The impact of sports injuries on players


Kai Dages (Senior)

Owen DeTemple (12) doing a recovery exercise for the quads. It helps to recover balance in people who have torn a muscle.

Carli Godorhazy (Senior), Reporter

   Sports can be very important in the lives of many student-athletes. Students can get passionate, and get invested in their game. Occasionally, incidents happen during these games that result in injuries. Sports related injuries are common among student athletes and can prevent them from playing the sport they love.  Some are able to recover, whereas others feel as though they never will. However self-care remains important, even to those who feel helpless.

   Westerville basketball player, Emily Bartholomew (12), recently experienced a wrist injury while playing against Franklin Heights High School.

   “It was our first home game against Franklin Heights. I was driving to the basket and the girl from the other team kind [of] ran into me,” Bartholomew said. 

   When sports injuries occur, oftentimes, there is not much one can do to prevent it. 

   “It’s hard to prevent contact, especially when it’s a part of the game, and you want to do good for your team,” Bartholomew said.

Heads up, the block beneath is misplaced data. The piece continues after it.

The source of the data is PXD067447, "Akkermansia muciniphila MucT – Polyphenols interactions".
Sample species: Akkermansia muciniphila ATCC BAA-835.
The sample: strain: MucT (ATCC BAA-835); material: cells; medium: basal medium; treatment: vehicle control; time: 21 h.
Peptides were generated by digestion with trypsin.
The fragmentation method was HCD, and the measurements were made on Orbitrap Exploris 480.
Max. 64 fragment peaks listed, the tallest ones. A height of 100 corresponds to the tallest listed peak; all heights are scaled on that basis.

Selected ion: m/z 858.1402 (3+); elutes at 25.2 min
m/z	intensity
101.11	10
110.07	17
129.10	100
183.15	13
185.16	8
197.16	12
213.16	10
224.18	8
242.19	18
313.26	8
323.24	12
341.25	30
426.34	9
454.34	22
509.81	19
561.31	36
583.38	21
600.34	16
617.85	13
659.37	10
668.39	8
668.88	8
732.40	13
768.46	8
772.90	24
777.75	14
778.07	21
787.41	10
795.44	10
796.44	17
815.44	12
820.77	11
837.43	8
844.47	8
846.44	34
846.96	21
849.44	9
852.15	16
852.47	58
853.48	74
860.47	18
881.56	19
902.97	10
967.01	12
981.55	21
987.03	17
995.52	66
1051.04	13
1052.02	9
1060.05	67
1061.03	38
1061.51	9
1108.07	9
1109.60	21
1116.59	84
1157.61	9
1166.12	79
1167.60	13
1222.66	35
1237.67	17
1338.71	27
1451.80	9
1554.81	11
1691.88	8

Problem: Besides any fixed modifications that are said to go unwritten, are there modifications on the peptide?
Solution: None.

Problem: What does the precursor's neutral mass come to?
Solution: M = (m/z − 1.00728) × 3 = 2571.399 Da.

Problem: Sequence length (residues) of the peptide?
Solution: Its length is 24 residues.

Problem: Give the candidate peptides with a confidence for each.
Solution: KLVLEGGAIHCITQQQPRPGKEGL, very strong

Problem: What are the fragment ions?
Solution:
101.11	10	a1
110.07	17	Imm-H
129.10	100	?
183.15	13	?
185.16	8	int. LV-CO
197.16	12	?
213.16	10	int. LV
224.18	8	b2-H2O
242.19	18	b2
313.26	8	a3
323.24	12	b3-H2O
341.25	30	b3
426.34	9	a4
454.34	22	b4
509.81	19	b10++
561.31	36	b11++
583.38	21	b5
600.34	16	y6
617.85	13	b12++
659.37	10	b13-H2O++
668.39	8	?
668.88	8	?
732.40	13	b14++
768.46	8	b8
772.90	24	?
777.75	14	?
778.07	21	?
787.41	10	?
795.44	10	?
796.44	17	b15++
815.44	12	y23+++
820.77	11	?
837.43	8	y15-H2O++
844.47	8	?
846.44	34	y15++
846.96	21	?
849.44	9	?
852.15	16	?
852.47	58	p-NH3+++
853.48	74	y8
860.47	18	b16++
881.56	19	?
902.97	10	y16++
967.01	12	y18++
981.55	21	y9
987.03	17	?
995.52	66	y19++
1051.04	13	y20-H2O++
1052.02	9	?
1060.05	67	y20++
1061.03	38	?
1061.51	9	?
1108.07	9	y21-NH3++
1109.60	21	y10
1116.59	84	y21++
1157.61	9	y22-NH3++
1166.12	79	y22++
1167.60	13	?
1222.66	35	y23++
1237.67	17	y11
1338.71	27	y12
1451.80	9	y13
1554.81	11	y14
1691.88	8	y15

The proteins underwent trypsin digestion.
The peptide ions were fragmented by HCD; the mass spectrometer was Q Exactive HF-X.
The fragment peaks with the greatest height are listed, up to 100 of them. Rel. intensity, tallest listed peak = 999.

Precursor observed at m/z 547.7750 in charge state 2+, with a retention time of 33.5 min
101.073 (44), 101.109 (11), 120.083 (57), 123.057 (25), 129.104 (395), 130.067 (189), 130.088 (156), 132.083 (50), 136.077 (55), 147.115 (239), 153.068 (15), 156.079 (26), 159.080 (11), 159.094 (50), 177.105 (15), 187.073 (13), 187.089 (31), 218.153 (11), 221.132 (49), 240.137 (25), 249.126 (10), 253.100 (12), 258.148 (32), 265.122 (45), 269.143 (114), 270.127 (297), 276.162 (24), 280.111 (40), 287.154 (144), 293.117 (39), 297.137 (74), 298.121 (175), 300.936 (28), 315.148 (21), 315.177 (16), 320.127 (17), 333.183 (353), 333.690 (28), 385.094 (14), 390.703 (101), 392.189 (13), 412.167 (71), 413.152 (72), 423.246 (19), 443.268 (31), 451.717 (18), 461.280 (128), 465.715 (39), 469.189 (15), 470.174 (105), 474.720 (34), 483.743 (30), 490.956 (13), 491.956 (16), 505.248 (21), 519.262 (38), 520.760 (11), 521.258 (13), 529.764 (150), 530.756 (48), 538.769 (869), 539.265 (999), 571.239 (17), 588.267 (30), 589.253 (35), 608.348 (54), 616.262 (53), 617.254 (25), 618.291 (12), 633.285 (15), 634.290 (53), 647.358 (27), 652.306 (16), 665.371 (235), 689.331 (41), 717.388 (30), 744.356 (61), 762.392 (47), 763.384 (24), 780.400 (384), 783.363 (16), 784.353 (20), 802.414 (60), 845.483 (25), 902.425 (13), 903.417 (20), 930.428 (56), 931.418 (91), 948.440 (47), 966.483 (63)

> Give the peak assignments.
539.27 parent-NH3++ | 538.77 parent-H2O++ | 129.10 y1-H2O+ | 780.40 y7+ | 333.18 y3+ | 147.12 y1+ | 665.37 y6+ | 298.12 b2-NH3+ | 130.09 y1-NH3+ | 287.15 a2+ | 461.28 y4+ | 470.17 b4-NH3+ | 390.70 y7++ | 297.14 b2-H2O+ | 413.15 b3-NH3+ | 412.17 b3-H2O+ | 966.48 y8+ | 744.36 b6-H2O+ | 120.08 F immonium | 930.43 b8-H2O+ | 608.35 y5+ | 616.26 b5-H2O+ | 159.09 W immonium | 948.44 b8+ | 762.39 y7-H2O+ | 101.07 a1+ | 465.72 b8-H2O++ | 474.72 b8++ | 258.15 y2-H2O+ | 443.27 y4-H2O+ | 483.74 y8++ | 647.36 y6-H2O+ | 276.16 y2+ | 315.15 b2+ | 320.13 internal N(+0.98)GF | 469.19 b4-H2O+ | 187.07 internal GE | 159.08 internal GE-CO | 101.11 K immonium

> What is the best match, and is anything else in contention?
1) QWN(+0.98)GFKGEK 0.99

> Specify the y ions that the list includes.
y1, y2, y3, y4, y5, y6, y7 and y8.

Not only is experiencing an injury hard for players, but witnessing and helping a player though said injury can be hard as well. Jonathan Coffing, Westerville North’s athletic trainer, explained his experiences.

   “Seeing the disappointment, the frustration, is really hard. During an injury their first reaction is ‘oh no’ I just ruined my season, it’s difficult to see,” Coffing said.

   Injuries can have different effects on different players, while injuries can take you out of the game for some time, Bartholomew explains how it has left her time for other activities. 

   “It’s not like I can really do much at practice anyways. So I had more time to work on this big project I had, and I could get stuff done which was very nice. Overall I felt more productive,” Bartholomew said.

    Coffing suggests that waiting out a sports injury can be the best thing to do.
  “I would say the biggest thing to tell a highschool student is to be patient. I know it’s not what they want to hear when it comes to returning from an injury, but if we don’t do things correctly initially it’s gonna come back to haunt you in the season,” Coffing said. 

   It’s suggested that doing the right things at the right time, and knowing your limits can help with an athlete’s longevity. 

   “When you have to play a lot and play very often you have to make sure you’re recovering right so that you can last and not get little tweaks and injuries,” Bartholomew said. 

   “Self care is absolutely beneficial in not only helping our job but your performance in general and ability to prevent injury,” Coffing said. 

    Accepting an injury is something Bartholomew has learned in the past few weeks.. 

   “Overall I think I’ve come to terms with my injury. I’m very excited to come back, this injury has shown how much I appreciate basketball,” Bartholomew said.

Chart recording percentage of student athletes that have been injured playing. Data from July, 2001, to November 2021.